99 views (last 30 days)

Show older comments

The goal of my problem is to calculate the eigenfrequencies of a dynamic system by solving the generalized eigenvalue problem with .

Afterwards the eigenfrequencies in Hz are obtained by calculating .

The reference eigenfrequencies were calculated by two different finite element programs.

My observations are as follows:

- The eig() function calculates wrong eigenvalues with the default algorithm (Cholesky) and the right eigenvalues with the QZ-algorithm (Due to the condition?)
- The eigs() function calculates the right eigenvalues if the number of requested eigenvalues is and the wrong eigenvalues if
- Both function calculate the same wrong eigenvalues
- Only the first six eigenvalues are wrong, the other eigenvalues are very close to the right values

How can you explain this behaviour? If it is due to the condition of M, is there a threshold for the condition number until the default eig() will work?

Why does the number of requested eigenvalues in eigs() have such an impact on the result?

A MWE is shown below:

% script shows an MWE that the eig() and eigs() functions aren't very

% robust to badly conditioned matrices

% the reference eigenfrequencies are validated by two different FE

% programs:

% [9.097; 34.864; 100.236; 138.499; 206.162; 261.210; 689.248; 2357.613;

% 4109.622; 9311.9419; 9455.152; 10254.968]

clear

%% load system matrices

load('matricesMK.mat')

%% Solve an eigenvalue analysis

% the eig() function calculates the right results with the 'qz' algorithm.

[Veig,Deig] = eig(full(K),full(M),'qz');

[ome_eig,tmp] = sort(sqrt(diag(Deig)),'ascend');

frq_eig_qz = ome_eig/2/pi;

% By default the 'chol' algorithm is used and the results are wrong

[Veig,Deig] = eig(full(K),full(M));

[ome_eig,tmp] = sort(sqrt(diag(Deig)),'ascend');

frq_eig_chol = ome_eig/2/pi;

% the eigs() function calculates right eigenvalues for a number of

% eigenvalues k<18

k=17;

[V,D] = eigs(K,M,k,'sm');

[ome,tmp] = sort(sqrt(diag(D)),'ascend');

frq_eigs_right = ome/2/pi;

% the eigs() function calculates right eigenvalues for a number of

% eigenvalues k>=18

k=18;

[V,D] = eigs(K,M,k,'sm');

[ome,tmp] = sort(sqrt(diag(D)),'ascend');

frq_eigs_wrong = ome/2/pi;

% Further observations:

% Only the first six eigenvalues are wrong, the other eigenvalues are very

% close to the right values

Christine Tobler
on 24 Mar 2021

The problems seen here are due to M being symmetric positive semi-definite. Such a matrix is numerically singular, which can have quite a bit of unfortunate effects.

EIG - 'chol' vs 'qz' and positive semi-definite M

In general, the 'qz' algorithm is more robust than the 'chol' algorithm, it works even if K and/or M are singular.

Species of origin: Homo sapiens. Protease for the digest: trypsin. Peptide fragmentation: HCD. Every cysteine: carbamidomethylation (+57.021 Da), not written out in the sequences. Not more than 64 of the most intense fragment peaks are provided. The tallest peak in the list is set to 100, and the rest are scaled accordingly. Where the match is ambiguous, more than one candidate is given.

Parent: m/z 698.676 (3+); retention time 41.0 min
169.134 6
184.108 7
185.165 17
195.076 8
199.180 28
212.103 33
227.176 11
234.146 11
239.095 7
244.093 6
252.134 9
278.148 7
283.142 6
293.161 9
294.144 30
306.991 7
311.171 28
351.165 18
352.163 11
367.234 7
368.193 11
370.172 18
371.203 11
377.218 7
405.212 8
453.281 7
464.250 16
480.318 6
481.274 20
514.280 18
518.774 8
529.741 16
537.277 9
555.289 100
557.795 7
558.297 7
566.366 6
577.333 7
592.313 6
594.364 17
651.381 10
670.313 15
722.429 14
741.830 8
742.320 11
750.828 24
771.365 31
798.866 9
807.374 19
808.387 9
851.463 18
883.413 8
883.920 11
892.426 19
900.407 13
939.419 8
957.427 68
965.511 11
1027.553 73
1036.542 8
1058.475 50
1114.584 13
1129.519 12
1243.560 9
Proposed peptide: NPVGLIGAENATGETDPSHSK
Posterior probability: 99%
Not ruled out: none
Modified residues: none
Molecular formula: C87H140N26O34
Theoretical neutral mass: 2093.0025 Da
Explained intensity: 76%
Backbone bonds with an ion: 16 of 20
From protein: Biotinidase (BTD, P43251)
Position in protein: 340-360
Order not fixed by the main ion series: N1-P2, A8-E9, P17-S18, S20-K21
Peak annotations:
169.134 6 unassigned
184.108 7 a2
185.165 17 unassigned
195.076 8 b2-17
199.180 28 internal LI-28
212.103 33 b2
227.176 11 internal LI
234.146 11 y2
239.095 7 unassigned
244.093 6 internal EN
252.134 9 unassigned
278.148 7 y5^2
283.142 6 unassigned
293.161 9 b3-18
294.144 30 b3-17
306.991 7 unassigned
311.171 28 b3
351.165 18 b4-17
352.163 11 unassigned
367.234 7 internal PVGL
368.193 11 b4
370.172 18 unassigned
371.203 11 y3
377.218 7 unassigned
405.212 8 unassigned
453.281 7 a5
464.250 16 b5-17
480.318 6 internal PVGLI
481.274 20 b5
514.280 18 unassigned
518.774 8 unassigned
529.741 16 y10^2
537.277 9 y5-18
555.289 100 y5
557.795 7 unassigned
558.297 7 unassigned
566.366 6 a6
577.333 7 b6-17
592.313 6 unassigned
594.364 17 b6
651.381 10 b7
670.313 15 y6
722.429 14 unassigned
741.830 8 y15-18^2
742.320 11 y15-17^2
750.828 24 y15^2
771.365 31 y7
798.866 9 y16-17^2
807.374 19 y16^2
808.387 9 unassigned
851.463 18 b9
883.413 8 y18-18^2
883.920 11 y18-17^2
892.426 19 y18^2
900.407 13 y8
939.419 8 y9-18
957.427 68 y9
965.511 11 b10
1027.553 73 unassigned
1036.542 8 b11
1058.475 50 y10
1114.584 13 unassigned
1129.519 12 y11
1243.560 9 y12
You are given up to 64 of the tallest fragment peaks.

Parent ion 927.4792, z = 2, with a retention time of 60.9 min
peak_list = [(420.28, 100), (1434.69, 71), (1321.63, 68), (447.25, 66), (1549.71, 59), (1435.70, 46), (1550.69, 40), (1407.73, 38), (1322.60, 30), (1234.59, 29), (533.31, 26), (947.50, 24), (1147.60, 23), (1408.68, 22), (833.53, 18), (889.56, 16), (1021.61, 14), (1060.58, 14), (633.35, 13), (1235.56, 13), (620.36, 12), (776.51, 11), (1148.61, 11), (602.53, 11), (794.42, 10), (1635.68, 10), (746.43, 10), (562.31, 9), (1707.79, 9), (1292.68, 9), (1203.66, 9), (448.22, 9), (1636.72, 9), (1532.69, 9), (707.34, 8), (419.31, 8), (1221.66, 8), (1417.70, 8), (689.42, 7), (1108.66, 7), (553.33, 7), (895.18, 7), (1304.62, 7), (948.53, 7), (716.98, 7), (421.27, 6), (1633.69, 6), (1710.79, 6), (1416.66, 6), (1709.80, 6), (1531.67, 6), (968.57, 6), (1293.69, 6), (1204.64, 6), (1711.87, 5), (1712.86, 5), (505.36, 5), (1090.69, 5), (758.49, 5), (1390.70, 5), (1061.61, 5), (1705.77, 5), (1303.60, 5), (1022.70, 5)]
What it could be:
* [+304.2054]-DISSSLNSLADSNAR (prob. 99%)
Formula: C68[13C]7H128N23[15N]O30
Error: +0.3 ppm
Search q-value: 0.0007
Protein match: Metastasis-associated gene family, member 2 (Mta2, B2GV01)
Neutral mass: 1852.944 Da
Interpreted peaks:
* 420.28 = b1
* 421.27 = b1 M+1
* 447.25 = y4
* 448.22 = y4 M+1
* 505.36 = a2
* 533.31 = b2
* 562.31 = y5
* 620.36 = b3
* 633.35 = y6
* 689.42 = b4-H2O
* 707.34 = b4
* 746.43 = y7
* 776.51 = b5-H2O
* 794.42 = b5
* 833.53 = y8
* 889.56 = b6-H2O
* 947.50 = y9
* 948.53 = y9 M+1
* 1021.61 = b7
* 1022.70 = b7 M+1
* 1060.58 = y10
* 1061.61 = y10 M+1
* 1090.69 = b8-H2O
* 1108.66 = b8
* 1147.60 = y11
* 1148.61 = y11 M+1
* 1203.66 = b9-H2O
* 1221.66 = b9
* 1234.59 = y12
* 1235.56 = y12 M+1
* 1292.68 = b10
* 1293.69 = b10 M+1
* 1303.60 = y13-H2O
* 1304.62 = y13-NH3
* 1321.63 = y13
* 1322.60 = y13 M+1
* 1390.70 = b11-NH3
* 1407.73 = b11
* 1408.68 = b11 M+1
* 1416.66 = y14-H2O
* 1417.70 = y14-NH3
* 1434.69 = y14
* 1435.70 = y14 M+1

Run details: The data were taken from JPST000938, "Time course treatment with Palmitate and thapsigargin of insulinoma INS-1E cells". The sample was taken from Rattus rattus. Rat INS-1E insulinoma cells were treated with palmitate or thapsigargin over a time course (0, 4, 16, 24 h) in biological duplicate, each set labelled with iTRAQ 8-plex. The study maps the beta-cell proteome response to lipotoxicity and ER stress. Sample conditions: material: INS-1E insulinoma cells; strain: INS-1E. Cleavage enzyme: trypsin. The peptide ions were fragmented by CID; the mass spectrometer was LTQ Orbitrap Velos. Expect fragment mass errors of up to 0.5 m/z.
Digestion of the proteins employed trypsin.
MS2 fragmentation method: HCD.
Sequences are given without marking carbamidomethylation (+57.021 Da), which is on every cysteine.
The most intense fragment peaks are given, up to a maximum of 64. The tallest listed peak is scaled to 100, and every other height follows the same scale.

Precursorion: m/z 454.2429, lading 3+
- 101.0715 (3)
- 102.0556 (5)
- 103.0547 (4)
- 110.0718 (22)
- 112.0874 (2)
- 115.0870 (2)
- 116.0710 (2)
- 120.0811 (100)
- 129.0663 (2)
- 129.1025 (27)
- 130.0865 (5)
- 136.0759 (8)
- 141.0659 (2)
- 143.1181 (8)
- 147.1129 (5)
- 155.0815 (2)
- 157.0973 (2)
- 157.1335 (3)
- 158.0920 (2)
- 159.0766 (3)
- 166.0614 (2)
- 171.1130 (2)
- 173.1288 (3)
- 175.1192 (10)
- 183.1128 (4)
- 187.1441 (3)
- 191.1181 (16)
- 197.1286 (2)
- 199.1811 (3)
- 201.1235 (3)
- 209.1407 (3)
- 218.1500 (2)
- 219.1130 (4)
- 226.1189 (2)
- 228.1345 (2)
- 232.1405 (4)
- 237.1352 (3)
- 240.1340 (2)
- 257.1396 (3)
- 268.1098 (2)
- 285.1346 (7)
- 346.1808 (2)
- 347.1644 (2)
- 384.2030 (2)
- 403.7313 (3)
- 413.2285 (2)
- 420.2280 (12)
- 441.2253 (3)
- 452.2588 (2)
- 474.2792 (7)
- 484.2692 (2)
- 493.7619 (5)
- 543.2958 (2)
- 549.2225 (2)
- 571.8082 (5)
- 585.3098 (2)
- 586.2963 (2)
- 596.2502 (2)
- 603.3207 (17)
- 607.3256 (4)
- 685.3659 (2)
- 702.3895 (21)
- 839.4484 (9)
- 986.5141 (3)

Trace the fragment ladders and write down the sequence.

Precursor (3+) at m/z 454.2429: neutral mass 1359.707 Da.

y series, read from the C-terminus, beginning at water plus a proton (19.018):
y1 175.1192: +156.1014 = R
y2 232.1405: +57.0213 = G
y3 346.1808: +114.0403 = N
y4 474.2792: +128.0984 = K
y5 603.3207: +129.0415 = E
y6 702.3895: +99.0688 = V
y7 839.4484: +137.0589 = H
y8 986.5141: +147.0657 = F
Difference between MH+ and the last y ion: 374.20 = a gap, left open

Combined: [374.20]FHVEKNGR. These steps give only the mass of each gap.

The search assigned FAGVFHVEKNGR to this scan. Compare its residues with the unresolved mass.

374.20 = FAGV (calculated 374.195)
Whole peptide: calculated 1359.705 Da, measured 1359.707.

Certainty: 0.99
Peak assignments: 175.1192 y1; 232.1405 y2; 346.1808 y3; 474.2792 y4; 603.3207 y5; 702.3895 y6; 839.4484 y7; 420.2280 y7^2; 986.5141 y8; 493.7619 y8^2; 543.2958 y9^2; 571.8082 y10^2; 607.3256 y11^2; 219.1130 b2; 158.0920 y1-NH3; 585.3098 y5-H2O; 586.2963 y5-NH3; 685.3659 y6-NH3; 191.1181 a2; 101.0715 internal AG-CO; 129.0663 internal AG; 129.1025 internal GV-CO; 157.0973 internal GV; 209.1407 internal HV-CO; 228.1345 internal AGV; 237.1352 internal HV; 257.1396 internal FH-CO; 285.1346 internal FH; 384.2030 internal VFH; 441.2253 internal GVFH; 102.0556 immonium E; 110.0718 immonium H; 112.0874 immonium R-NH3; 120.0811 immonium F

However, for symmetric problems (where K is symmetric and M is symmetric positive definite), EIG makes the promise that the outputs will have real eigenvalues and M-orthogonal eigenvectors (V'*M*V = I). This is not guaranteed for the 'qz' algorithm, which works for any non-symmetric system.

This is where the 'chol' option comes in: The Cholesky decomposition of M is computed, and this is used to rewrite the generalized eigenvalue problem as a simple, symmetric eigenvalue problem:

R = chol(full(M)); % M = R'*R

RKR = R'\K/R; % K * x = lambda * (R'*R) * x <=> R'\ K / R * y = lambda * y, with y = R*x.

[Veig,Deig] = eig((RKR + RKR')/2); % Make sure input is exactly symmetric

% Note: Veig would need to be adjusted, too.

[ome_eig,tmp] = sort(sqrt(diag(Deig)),'ascend');

frq_eig_chol_by_hand = ome_eig/2/pi;

You'll see that this is quite similar to what EIG computes with the 'chol' option.

In principle, CHOL will error unless M is symmetric positive definite. However, for a symmetric positive semi-definite M, chances are 50-50 on whether it sees this as a badly conditioned sps-d matrix, or rejects it as an indefinite matrix (in which case it would fall back to 'qz').

In short, the problem is that the 'chol' option solves a linear system with R = chol(M), which introduces large errors when M is ill-conditioned.

EIGS - M-orthogonal Krylov subspaces and cut-off choice

Now in EIGS(K, M, k, 'sm'), the algorithm used doesn't require inverting M: It only involves backslash with K and matrix multiply with M. What's done internally is that an M-orthogonal basis of a Krylov subspace is constructed, then K is projected into that basis and EIG is applied to this smaller matrix. This is safe to do for symmetric positive semi-definite matrices.

So why does it fail for k == 18, in such a similar way to how EIG failed? That's because it calls EIG(full(K), full(M)) in this case.

The subspace I just mentioned above has a size that's heuristically set to 2*k, which is usually significantly smaller than the size of the whole matrix (this is the main intention of EIGS, quickly computing few eigenvalues of a large matrix). When 2*k >= the matrix size, computing EIG is quicker and in almost all cases more accurate than doing the explicit algorithm.

You can avoid this issue at k == 18 by setting the 'SubspaceDimension' Name-Value pair to any value less than 36. Use the 'Display' Name-Value pair to see if EIGS is calling into EIG or starting a Krylov-Schur iteration.

Find the treasures in MATLAB Central and discover how the community can help you!

Start Hunting!